Ecological Consequences of Habitat Fragmentation
Published Online: 15 NOV 2010
Copyright © 2001 John Wiley & Sons, Ltd. All rights reserved.
How to Cite
Didham, R. K. 2010. Ecological Consequences of Habitat Fragmentation. eLS. .
- Published Online: 15 NOV 2010
Habitat fragmentation is the process by which habitat loss results in the division of large, continuous habitats into smaller, more isolated remnants. Thousands of scientific studies now show unequivocal evidence for the impacts of patch area, edge effects, patch shape complexity, isolation and landscape matrix contrast on community structure and ecosystem functioning. However, striking disparities in the results of these studies have raised considerable debate about the relative importance of different mechanisms underlying fragmentation effects, and even about the utility of the ‘fragmentation’ concept in general. Resolution of this debate lies in clear discrimination of direct versus indirect causal relationships among patch and landscape variables. The most important recent advances in our understanding of fragmentation effects all stem from recognition of strong context-dependence in ecosystem responses, including spatial context-dependence at multiple scales, time-lagged population declines, trait-dependent species responses and synergistic interactions between fragmentation and other components of global environmental change.
Habitat fragmentation is an umbrella term describing the complete process by which habitat loss results in the division of large, continuous habitats into a greater number of smaller patches of lower total area, isolated from each other by a matrix of dissimilar habitats, and is not just the pattern of spatial arrangement of remaining habitat.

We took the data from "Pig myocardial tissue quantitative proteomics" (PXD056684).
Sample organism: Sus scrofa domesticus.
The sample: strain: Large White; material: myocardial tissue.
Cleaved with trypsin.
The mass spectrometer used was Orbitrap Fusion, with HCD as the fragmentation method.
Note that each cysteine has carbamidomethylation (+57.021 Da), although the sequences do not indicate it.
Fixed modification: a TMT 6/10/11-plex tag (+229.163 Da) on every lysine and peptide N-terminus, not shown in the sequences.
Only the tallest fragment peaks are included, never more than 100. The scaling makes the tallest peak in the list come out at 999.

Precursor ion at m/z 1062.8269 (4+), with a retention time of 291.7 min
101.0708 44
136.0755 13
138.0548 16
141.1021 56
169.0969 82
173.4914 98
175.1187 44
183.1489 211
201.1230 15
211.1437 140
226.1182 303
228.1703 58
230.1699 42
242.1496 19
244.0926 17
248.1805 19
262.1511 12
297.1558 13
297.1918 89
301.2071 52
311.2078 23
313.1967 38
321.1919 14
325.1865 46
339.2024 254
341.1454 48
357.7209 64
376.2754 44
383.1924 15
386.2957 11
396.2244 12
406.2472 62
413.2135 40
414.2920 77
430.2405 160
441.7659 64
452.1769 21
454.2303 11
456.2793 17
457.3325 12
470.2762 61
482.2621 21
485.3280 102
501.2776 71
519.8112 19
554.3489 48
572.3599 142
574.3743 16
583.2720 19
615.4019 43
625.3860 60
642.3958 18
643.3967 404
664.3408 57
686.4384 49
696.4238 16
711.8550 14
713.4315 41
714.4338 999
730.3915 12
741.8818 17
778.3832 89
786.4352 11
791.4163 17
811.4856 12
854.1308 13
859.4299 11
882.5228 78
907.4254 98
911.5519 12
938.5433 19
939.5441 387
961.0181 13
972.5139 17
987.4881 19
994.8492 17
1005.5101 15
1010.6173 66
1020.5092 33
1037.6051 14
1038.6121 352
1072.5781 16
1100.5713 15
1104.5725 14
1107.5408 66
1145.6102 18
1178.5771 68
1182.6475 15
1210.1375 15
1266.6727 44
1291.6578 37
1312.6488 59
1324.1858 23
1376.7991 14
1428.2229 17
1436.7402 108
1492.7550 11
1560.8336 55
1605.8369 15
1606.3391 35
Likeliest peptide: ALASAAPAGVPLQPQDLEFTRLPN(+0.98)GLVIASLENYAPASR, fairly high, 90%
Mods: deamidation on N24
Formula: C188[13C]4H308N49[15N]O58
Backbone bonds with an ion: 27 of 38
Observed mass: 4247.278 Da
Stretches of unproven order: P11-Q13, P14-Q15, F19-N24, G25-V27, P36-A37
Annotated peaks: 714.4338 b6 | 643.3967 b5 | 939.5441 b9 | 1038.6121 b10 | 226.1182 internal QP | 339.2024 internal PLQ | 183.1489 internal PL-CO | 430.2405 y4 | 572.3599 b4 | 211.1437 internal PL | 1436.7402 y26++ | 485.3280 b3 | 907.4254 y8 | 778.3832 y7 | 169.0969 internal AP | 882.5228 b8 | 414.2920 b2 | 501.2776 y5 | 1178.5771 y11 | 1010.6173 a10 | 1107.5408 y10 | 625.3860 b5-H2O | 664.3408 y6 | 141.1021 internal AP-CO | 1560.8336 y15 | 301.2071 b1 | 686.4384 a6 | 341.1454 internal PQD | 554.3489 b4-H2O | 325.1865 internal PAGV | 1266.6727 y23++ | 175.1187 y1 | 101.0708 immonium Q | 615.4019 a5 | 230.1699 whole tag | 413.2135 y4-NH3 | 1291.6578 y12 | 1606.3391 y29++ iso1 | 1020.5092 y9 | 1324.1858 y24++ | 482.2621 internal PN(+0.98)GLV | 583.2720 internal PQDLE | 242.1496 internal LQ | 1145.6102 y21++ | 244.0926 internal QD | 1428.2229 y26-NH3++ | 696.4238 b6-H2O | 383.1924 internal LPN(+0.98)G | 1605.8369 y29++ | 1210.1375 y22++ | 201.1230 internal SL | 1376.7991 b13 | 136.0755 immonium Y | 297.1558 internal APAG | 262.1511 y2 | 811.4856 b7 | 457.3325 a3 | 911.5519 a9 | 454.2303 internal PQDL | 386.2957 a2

Habitat loss and habitat fragmentation are not independent drivers of ecological change – habitat loss acts via the change in habitat arrangement, not independently of it.
Habitat fragmentation is a landscape-level phenomenon, and patch-level processes (patch area, edge effects and patch shape complexity) can only be understood within a landscape context (isolation and matrix structure).
A dominant effect of increasing habitat loss is a reduction in patch area, with resulting declines in population density and species richness, and significant alterations to community composition, species interactions and ecosystem functioning.
The habitat edge is not a discrete boundary line around a patch, it is a fuzzy three-dimensional zone that straddles both sides of the patch-matrix boundary, and the intensity of edge influence may be variable and asymmetrical around the physical vegetation boundary.
Quantification of edge impact requires explicit discrimination of two distinct components of edge influence: edge extent (i.e. the distance over which a statistical difference in response can be detected between the matrix and the patch) and edge magnitude (i.e. the degree of difference in response between the patch interior and the matrix interior).
Increasing patch shape complexity substantially reduces the availability of ‘core’ habitat area unaffected by edge effects.
Patch isolation reduces population connectivity and reduces the probability of population persistence, but geographic isolation is not an absolute quantity and can only be interpreted in the light of matrix permeability, the dispersal traits of the species in question and the time-scale over which effects might become apparent.
Matrix quality and surrounding landscape composition have a dominant influence on population dynamics, species diversity and ecosystem processes in habitat patches.
Habitat fragmentation interacts strongly with other components of global environmental change, including species invasions, land-use intensification and climate change.
- edge effects;
- habitat area;
- habitat fragmentation;
- habitat loss;
- landscape structure;
- matrix contrast;
- patch shape